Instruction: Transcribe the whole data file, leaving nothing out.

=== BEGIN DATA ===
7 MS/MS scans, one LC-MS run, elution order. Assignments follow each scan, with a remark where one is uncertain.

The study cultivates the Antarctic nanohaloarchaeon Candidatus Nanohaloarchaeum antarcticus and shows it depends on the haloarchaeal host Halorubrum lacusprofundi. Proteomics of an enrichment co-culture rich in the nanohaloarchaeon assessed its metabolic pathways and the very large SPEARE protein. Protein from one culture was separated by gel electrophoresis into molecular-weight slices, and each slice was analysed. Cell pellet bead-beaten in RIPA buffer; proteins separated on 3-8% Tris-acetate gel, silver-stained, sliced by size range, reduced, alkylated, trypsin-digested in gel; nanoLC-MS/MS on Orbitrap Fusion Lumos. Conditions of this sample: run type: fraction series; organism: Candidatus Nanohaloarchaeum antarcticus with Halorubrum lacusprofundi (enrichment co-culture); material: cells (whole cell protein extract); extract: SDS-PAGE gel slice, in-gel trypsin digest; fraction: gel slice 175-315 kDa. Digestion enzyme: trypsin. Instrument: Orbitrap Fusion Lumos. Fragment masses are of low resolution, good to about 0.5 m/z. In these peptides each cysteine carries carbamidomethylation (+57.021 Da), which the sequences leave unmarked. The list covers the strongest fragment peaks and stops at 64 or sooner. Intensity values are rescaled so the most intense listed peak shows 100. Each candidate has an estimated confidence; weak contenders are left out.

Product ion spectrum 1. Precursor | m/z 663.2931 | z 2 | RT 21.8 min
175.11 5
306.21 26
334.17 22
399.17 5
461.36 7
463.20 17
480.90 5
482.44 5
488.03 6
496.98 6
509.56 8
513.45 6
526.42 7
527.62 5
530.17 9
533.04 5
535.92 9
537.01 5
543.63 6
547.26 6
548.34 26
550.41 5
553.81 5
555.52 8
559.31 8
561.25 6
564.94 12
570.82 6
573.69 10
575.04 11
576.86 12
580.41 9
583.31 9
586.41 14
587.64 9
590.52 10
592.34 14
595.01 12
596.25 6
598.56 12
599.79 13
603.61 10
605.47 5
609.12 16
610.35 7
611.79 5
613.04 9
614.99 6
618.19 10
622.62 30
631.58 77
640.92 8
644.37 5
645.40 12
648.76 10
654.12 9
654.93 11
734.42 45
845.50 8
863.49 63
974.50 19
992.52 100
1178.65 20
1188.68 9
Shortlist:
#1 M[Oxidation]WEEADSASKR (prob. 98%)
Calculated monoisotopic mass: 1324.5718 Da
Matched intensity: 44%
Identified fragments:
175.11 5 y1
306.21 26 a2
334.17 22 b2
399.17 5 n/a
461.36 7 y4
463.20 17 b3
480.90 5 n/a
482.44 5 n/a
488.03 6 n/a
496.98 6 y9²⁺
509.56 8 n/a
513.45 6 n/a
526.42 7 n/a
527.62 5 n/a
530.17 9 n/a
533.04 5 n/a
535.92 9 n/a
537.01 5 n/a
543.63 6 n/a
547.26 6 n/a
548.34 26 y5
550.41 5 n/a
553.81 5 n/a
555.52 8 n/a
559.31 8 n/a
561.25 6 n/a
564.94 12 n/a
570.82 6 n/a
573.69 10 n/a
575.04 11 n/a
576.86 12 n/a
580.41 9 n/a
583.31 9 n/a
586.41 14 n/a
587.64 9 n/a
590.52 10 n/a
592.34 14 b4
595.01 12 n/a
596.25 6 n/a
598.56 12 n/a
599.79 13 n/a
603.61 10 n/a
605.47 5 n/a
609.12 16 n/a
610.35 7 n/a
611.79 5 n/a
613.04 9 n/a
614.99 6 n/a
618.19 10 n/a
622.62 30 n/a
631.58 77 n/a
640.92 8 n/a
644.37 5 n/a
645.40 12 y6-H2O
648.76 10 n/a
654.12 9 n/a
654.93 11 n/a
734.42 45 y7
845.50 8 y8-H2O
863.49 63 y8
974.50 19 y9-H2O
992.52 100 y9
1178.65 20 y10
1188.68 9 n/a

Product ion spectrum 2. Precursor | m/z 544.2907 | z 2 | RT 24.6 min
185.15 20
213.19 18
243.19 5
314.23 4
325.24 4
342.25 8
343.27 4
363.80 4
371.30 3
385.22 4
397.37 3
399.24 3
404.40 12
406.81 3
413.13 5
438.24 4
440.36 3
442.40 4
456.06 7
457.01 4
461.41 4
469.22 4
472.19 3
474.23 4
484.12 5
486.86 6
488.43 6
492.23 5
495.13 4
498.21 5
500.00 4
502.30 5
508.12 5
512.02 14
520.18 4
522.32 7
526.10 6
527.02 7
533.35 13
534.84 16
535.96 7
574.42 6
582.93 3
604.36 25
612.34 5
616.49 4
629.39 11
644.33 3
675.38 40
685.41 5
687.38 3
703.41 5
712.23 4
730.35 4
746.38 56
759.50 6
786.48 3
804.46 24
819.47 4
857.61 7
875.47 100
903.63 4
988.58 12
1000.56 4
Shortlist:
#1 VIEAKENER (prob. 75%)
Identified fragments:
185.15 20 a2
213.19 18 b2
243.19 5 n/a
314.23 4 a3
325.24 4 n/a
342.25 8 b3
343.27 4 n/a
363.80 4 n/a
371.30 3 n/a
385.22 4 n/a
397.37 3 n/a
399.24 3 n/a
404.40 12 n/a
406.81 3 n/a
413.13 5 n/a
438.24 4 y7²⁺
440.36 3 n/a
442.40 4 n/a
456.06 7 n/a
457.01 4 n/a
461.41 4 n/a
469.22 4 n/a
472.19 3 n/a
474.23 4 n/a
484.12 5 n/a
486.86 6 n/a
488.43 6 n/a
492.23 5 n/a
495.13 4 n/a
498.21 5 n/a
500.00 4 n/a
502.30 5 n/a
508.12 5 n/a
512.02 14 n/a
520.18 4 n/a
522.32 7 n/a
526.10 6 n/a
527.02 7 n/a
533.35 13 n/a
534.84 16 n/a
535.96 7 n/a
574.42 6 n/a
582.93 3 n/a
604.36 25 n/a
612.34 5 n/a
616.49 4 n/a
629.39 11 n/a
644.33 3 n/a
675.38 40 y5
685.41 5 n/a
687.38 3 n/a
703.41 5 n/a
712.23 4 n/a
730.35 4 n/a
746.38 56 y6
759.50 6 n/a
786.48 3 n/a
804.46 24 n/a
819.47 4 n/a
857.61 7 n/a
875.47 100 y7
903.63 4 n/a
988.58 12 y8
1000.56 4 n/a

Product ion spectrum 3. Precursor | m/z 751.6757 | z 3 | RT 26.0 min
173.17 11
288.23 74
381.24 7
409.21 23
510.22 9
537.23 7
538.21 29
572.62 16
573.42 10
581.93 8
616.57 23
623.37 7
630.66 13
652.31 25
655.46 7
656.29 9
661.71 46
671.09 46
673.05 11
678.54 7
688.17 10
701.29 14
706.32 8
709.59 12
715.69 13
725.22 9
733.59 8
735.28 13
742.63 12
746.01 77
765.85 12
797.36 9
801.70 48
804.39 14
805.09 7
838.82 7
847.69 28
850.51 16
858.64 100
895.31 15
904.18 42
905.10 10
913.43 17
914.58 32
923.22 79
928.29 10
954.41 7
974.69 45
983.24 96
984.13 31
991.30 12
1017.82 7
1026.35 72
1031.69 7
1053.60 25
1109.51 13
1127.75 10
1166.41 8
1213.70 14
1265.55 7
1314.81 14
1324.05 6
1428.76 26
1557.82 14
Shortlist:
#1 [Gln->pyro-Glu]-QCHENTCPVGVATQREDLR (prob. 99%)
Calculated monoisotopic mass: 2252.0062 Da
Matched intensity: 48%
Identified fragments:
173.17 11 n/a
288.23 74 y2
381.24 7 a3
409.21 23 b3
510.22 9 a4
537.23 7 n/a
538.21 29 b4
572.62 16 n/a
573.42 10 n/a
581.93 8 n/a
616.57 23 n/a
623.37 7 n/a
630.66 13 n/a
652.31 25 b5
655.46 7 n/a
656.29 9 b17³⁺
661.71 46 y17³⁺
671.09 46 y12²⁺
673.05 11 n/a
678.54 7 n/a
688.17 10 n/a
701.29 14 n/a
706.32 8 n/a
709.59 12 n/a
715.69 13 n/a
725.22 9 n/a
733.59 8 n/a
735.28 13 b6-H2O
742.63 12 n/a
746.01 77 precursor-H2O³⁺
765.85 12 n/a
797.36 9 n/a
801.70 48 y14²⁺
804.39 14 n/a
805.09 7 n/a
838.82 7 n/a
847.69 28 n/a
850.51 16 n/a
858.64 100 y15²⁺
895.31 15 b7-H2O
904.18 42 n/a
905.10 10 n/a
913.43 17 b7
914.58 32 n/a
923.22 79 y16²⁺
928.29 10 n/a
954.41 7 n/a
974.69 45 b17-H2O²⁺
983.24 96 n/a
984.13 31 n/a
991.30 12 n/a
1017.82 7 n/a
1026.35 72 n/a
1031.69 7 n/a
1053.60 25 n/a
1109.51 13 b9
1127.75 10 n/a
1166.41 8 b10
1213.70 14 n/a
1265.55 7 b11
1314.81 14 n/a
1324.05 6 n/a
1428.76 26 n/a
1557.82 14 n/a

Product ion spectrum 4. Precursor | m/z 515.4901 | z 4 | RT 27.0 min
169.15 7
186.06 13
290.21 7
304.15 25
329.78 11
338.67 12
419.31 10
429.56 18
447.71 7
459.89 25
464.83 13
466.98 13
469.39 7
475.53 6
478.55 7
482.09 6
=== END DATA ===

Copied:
7 MS/MS scans, one LC-MS run, elution order. Assignments follow each scan, with a remark where one is uncertain.

The study cultivates the Antarctic nanohaloarchaeon Candidatus Nanohaloarchaeum antarcticus and shows it depends on the haloarchaeal host Halorubrum lacusprofundi. Proteomics of an enrichment co-culture rich in the nanohaloarchaeon assessed its metabolic pathways and the very large SPEARE protein. Protein from one culture was separated by gel electrophoresis into molecular-weight slices, and each slice was analysed. Cell pellet bead-beaten in RIPA buffer; proteins separated on 3-8% Tris-acetate gel, silver-stained, sliced by size range, reduced, alkylated, trypsin-digested in gel; nanoLC-MS/MS on Orbitrap Fusion Lumos. Conditions of this sample: run type: fraction series; organism: Candidatus Nanohaloarchaeum antarcticus with Halorubrum lacusprofundi (enrichment co-culture); material: cells (whole cell protein extract); extract: SDS-PAGE gel slice, in-gel trypsin digest; fraction: gel slice 175-315 kDa. Digestion enzyme: trypsin. Instrument: Orbitrap Fusion Lumos. Fragment masses are of low resolution, good to about 0.5 m/z. In these peptides each cysteine carries carbamidomethylation (+57.021 Da), which the sequences leave unmarked. The list covers the strongest fragment peaks and stops at 64 or sooner. Intensity values are rescaled so the most intense listed peak shows 100. Each candidate has an estimated confidence; weak contenders are left out.

Product ion spectrum 1. Precursor | m/z 663.2931 | z 2 | RT 21.8 min
175.11 5
306.21 26
334.17 22
399.17 5
461.36 7
463.20 17
480.90 5
482.44 5
488.03 6
496.98 6
509.56 8
513.45 6
526.42 7
527.62 5
530.17 9
533.04 5
535.92 9
537.01 5
543.63 6
547.26 6
548.34 26
550.41 5
553.81 5
555.52 8
559.31 8
561.25 6
564.94 12
570.82 6
573.69 10
575.04 11
576.86 12
580.41 9
583.31 9
586.41 14
587.64 9
590.52 10
592.34 14
595.01 12
596.25 6
598.56 12
599.79 13
603.61 10
605.47 5
609.12 16
610.35 7
611.79 5
613.04 9
614.99 6
618.19 10
622.62 30
631.58 77
640.92 8
644.37 5
645.40 12
648.76 10
654.12 9
654.93 11
734.42 45
845.50 8
863.49 63
974.50 19
992.52 100
1178.65 20
1188.68 9
Shortlist:
#1 M[Oxidation]WEEADSASKR (prob. 98%)
Calculated monoisotopic mass: 1324.5718 Da
Matched intensity: 44%
Identified fragments:
175.11 5 y1
306.21 26 a2
334.17 22 b2
399.17 5 n/a
461.36 7 y4
463.20 17 b3
480.90 5 n/a
482.44 5 n/a
488.03 6 n/a
496.98 6 y9²⁺
509.56 8 n/a
513.45 6 n/a
526.42 7 n/a
527.62 5 n/a
530.17 9 n/a
533.04 5 n/a
535.92 9 n/a
537.01 5 n/a
543.63 6 n/a
547.26 6 n/a
548.34 26 y5
550.41 5 n/a
553.81 5 n/a
555.52 8 n/a
559.31 8 n/a
561.25 6 n/a
564.94 12 n/a
570.82 6 n/a
573.69 10 n/a
575.04 11 n/a
576.86 12 n/a
580.41 9 n/a
583.31 9 n/a
586.41 14 n/a
587.64 9 n/a
590.52 10 n/a
592.34 14 b4
595.01 12 n/a
596.25 6 n/a
598.56 12 n/a
599.79 13 n/a
603.61 10 n/a
605.47 5 n/a
609.12 16 n/a
610.35 7 n/a
611.79 5 n/a
613.04 9 n/a
614.99 6 n/a
618.19 10 n/a
622.62 30 n/a
631.58 77 n/a
640.92 8 n/a
644.37 5 n/a
645.40 12 y6-H2O
648.76 10 n/a
654.12 9 n/a
654.93 11 n/a
734.42 45 y7
845.50 8 y8-H2O
863.49 63 y8
974.50 19 y9-H2O
992.52 100 y9
1178.65 20 y10
1188.68 9 n/a

Product ion spectrum 2. Precursor | m/z 544.2907 | z 2 | RT 24.6 min
185.15 20
213.19 18
243.19 5
314.23 4
325.24 4
342.25 8
343.27 4
363.80 4
371.30 3
385.22 4
397.37 3
399.24 3
404.40 12
406.81 3
413.13 5
438.24 4
440.36 3
442.40 4
456.06 7
457.01 4
461.41 4
469.22 4
472.19 3
474.23 4
484.12 5
486.86 6
488.43 6
492.23 5
495.13 4
498.21 5
500.00 4
502.30 5
508.12 5
512.02 14
520.18 4
522.32 7
526.10 6
527.02 7
533.35 13
534.84 16
535.96 7
574.42 6
582.93 3
604.36 25
612.34 5
616.49 4
629.39 11
644.33 3
675.38 40
685.41 5
687.38 3
703.41 5
712.23 4
730.35 4
746.38 56
759.50 6
786.48 3
804.46 24
819.47 4
857.61 7
875.47 100
903.63 4
988.58 12
1000.56 4
Shortlist:
#1 VIEAKENER (prob. 75%)
Identified fragments:
185.15 20 a2
213.19 18 b2
243.19 5 n/a
314.23 4 a3
325.24 4 n/a
342.25 8 b3
343.27 4 n/a
363.80 4 n/a
371.30 3 n/a
385.22 4 n/a
397.37 3 n/a
399.24 3 n/a
404.40 12 n/a
406.81 3 n/a
413.13 5 n/a
438.24 4 y7²⁺
440.36 3 n/a
442.40 4 n/a
456.06 7 n/a
457.01 4 n/a
461.41 4 n/a
469.22 4 n/a
472.19 3 n/a
474.23 4 n/a
484.12 5 n/a
486.86 6 n/a
488.43 6 n/a
492.23 5 n/a
495.13 4 n/a
498.21 5 n/a
500.00 4 n/a
502.30 5 n/a
508.12 5 n/a
512.02 14 n/a
520.18 4 n/a
522.32 7 n/a
526.10 6 n/a
527.02 7 n/a
533.35 13 n/a
534.84 16 n/a
535.96 7 n/a
574.42 6 n/a
582.93 3 n/a
604.36 25 n/a
612.34 5 n/a
616.49 4 n/a
629.39 11 n/a
644.33 3 n/a
675.38 40 y5
685.41 5 n/a
687.38 3 n/a
703.41 5 n/a
712.23 4 n/a
730.35 4 n/a
746.38 56 y6
759.50 6 n/a
786.48 3 n/a
804.46 24 n/a
819.47 4 n/a
857.61 7 n/a
875.47 100 y7
903.63 4 n/a
988.58 12 y8
1000.56 4 n/a

Product ion spectrum 3. Precursor | m/z 751.6757 | z 3 | RT 26.0 min
173.17 11
288.23 74
381.24 7
409.21 23
510.22 9
537.23 7
538.21 29
572.62 16
573.42 10
581.93 8
616.57 23
623.37 7
630.66 13
652.31 25
655.46 7
656.29 9
661.71 46
671.09 46
673.05 11
678.54 7
688.17 10
701.29 14
706.32 8
709.59 12
715.69 13
725.22 9
733.59 8
735.28 13
742.63 12
746.01 77
765.85 12
797.36 9
801.70 48
804.39 14
805.09 7
838.82 7
847.69 28
850.51 16
858.64 100
895.31 15
904.18 42
905.10 10
913.43 17
914.58 32
923.22 79
928.29 10
954.41 7
974.69 45
983.24 96
984.13 31
991.30 12
1017.82 7
1026.35 72
1031.69 7
1053.60 25
1109.51 13
1127.75 10
1166.41 8
1213.70 14
1265.55 7
1314.81 14
1324.05 6
1428.76 26
1557.82 14
Shortlist:
#1 [Gln->pyro-Glu]-QCHENTCPVGVATQREDLR (prob. 99%)
Calculated monoisotopic mass: 2252.0062 Da
Matched intensity: 48%
Identified fragments:
173.17 11 n/a
288.23 74 y2
381.24 7 a3
409.21 23 b3
510.22 9 a4
537.23 7 n/a
538.21 29 b4
572.62 16 n/a
573.42 10 n/a
581.93 8 n/a
616.57 23 n/a
623.37 7 n/a
630.66 13 n/a
652.31 25 b5
655.46 7 n/a
656.29 9 b17³⁺
661.71 46 y17³⁺
671.09 46 y12²⁺
673.05 11 n/a
678.54 7 n/a
688.17 10 n/a
701.29 14 n/a
706.32 8 n/a
709.59 12 n/a
715.69 13 n/a
725.22 9 n/a
733.59 8 n/a
735.28 13 b6-H2O
742.63 12 n/a
746.01 77 precursor-H2O³⁺
765.85 12 n/a
797.36 9 n/a
801.70 48 y14²⁺
804.39 14 n/a
805.09 7 n/a
838.82 7 n/a
847.69 28 n/a
850.51 16 n/a
858.64 100 y15²⁺
895.31 15 b7-H2O
904.18 42 n/a
905.10 10 n/a
913.43 17 b7
914.58 32 n/a
923.22 79 y16²⁺
928.29 10 n/a
954.41 7 n/a
974.69 45 b17-H2O²⁺
983.24 96 n/a
984.13 31 n/a
991.30 12 n/a
1017.82 7 n/a
1026.35 72 n/a
1031.69 7 n/a
1053.60 25 n/a
1109.51 13 b9
1127.75 10 n/a
1166.41 8 b10
1213.70 14 n/a
1265.55 7 b11
1314.81 14 n/a
1324.05 6 n/a
1428.76 26 n/a
1557.82 14 n/a

Product ion spectrum 4. Precursor | m/z 515.4901 | z 4 | RT 27.0 min
169.15 7
186.06 13
290.21 7
304.15 25
329.78 11
338.67 12
419.31 10
429.56 18
447.71 7
459.89 25
464.83 13
466.98 13
469.39 7
475.53 6
478.55 7
482.09 6